A pile of sandbags lies in front of the entrance to the pool bar at the fancy beach hotel in Tobago, one of the island states in the Caribbean Ocean. The beach is not wider than four meters. The pool bar was built in the 1960’s in safe distance from the seashore, but the water is coming markedly closer. This year they had to add another layer of sandbags to ensure that tourists did not get wet feet when standing at the bar.
Climate change is a visible reality in Tobago and other small islands, with sea levels rising and hurricanes more powerful than ever. The Maldives just recently announced that they are already preparing themselves for a mass evacuation of the population and that they are trying to purchase new land for their people.
The islands in the Pacific and the Caribbean Ocean are only geographically far away from Europe and Germany. In the context of climate change, however, they are just next door as the energy sector of industrialized countries has caused the bulk of global CO2 emissions that cause global warming and sea level rise. While there is no need to go through each of the doom and gloom scenarios on the impacts of climate change in this article — many of these have already been outlined in the UN Report on Climate Change — yet I wonder if we really understand the urgency of undertaking concrete action.
Why is that? The answer is that a future energy market that is fully sustainable would require a fundamental transformation of the current energy sector in many, mainly industrialized, countries. For 200 years, industrial production has relied on the combustion of cheap fossil fuels, utilizing coal that is burned in huge power plants. While Germany boasts a flourishing renewable energy sector that contributes some 14% of the total electricity, one should not forget that the country still derives almost 50% of its electricity from coal-fired power plants.
The electricity sector in Germany is divided into four “sovereign territories” each one “governed” by one of the four big utilities Eon, RWE (Germany) Vattenfall (Sweden) and EnBW (Germany/France). Theses corporations extract fossil fuels, such as coal and lignite or natural gas, from the earth and then transport, refine, process and burn the fuel in huge centralized power plants in order to produce electricity, which is then sold and transported through “power grids” to their customers, domestic and industrial. In Germany, utility companies own the power plants, the power grids and the electricity produced.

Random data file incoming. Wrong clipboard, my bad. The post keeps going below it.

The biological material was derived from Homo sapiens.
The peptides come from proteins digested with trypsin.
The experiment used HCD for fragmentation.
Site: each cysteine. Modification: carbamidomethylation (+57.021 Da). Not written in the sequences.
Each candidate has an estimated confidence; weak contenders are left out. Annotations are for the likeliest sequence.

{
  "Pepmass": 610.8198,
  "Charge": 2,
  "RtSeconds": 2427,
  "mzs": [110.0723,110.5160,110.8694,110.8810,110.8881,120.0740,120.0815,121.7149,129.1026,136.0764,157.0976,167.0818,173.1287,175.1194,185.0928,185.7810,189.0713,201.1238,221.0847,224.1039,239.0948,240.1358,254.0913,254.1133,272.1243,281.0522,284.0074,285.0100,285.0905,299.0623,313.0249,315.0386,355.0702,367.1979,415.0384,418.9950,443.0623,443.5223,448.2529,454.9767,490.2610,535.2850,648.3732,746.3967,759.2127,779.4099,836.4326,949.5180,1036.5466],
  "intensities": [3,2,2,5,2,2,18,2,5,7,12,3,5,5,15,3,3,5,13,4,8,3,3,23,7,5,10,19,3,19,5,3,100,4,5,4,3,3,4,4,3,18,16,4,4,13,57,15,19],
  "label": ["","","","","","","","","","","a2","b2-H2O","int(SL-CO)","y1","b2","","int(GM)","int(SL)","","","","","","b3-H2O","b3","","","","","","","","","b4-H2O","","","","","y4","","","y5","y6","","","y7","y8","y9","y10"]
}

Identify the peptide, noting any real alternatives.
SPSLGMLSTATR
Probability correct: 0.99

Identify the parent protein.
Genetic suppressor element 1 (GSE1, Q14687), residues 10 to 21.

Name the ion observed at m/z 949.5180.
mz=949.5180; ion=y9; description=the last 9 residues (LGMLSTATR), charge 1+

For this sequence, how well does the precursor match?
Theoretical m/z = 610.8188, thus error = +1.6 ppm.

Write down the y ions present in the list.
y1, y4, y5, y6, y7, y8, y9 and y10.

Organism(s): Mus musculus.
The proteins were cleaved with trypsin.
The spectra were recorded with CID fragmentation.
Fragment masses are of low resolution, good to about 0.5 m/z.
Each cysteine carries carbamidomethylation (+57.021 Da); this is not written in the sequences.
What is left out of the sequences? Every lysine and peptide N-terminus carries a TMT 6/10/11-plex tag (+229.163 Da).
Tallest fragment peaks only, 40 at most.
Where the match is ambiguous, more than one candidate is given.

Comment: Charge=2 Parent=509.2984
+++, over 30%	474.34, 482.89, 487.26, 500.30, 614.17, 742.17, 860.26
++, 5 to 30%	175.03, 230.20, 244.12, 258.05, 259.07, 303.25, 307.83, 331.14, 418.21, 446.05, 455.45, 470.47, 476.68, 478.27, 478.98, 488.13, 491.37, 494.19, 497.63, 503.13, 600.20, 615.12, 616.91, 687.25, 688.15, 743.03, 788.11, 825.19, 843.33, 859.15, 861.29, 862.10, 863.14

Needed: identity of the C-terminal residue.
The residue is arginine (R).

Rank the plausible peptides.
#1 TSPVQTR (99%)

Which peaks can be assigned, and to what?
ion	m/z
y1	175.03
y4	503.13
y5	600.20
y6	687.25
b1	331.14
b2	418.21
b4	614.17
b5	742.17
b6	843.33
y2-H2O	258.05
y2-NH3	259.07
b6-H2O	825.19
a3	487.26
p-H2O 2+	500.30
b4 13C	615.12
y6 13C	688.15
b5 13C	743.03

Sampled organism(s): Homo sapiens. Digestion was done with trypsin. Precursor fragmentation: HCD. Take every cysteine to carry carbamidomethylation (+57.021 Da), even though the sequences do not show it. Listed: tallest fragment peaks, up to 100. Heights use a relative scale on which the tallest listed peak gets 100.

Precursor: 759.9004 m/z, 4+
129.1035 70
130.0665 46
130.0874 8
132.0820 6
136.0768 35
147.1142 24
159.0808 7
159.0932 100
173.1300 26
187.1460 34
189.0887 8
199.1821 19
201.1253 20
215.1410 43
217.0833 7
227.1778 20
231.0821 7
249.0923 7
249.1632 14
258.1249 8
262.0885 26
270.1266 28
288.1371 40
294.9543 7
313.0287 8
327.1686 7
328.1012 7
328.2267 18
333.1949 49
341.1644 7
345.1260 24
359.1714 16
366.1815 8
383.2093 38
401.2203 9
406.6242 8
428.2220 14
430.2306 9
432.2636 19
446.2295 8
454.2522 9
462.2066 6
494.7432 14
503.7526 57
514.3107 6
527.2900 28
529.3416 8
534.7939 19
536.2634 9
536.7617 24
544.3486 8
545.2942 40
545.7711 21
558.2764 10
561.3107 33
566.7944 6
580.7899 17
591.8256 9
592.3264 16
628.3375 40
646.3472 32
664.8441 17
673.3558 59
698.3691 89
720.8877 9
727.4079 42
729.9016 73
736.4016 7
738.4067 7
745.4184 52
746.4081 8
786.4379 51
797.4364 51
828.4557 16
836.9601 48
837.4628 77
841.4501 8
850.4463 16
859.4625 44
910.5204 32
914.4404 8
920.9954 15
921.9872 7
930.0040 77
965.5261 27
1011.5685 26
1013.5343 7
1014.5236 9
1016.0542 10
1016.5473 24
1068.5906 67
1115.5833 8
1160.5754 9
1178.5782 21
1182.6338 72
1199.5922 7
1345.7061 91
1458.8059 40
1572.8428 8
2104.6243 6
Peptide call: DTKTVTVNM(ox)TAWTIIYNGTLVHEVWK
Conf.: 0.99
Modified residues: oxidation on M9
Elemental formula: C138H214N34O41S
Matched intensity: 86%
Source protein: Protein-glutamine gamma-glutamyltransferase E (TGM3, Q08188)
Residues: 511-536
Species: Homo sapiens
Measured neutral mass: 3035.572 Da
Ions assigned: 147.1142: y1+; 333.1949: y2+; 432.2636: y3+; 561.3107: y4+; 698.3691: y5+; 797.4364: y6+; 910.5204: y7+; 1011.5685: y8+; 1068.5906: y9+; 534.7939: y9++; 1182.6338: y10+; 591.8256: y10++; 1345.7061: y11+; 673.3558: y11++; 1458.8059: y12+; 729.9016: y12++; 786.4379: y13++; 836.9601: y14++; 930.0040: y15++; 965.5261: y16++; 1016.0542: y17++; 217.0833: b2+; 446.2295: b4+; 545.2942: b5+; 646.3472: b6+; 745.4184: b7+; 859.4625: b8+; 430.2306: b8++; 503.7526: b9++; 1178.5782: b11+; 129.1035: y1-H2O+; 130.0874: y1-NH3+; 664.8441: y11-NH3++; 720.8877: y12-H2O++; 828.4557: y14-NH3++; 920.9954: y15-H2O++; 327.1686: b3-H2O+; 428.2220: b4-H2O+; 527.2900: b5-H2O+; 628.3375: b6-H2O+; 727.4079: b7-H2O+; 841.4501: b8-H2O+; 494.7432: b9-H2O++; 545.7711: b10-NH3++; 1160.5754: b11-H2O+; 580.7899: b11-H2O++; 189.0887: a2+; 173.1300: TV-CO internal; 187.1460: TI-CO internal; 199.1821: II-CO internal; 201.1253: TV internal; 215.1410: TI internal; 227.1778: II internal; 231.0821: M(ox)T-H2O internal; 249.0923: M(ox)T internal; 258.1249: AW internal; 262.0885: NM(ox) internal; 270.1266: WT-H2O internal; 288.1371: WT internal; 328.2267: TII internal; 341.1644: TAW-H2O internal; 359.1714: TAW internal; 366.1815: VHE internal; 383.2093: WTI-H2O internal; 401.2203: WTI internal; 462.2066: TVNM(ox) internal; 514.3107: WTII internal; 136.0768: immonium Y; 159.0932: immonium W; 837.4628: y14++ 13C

Therefore German utilities have the freedom to set prices for the electricity they sell, and favor the continuation in fossil fuel exploitation over renewable energy production. In fact, they are planning more than 20 new coal-fired power plants, which would produce more emissions than Switzerland’s total annual emissions.
Germany’s chancellor Angela Merkel´s goal of reducing emissions in Germany by 40 percent compared to 1990 levels will never be achieved if these plans for new coal-fired power plants are executed. Its true that the new power plants are expected to replace older, dirtier plants. However these plans represent a direct contradiction to the climate goals formulated by Germany’s Chancellor Angela Merkel. While a natural gas-fired plant produces just some 400 grams of CO2 emissions per kilowatt hour, lignite emits more than 1000 grams. Renewable energy does not add any CO2 to the atmosphere.
The idea of developing new power plant technology that can capture environmentally harmful carbon dioxide in the power plant and store it in underground geological reservoirs has therefore become popular among the pro-coal lobby.
Energy companies that focus on coal, such as RWE and Vattenfall, are already planning pilot plants for CO2 capture although the development of this Carbon Capture and Storage (CCS) technology will need another ten years to be developed, according to experts. So whatever one might think about CCS, at the moment this technology serves mainly for green flagging new coal power plants as these plants will fail to protect the climate for the next ten years, a crucial period in tackling climate change.
On the positive side of Germany’s energy politics is the “Renewable Energy Act” incorporating the “feed-in tariff,” which has initiated a massive uptake of renewable energy. In taking this path Germany garnered respect and recognition throughout the world. Key features of this legislation are guaranteed tariffs for renewable power producers and the obligation of energy companies to purchase electricity from these producers. It has created 250,000 jobs in the last seven years — in no other branch of industry have so many and such highly skilled jobs been created.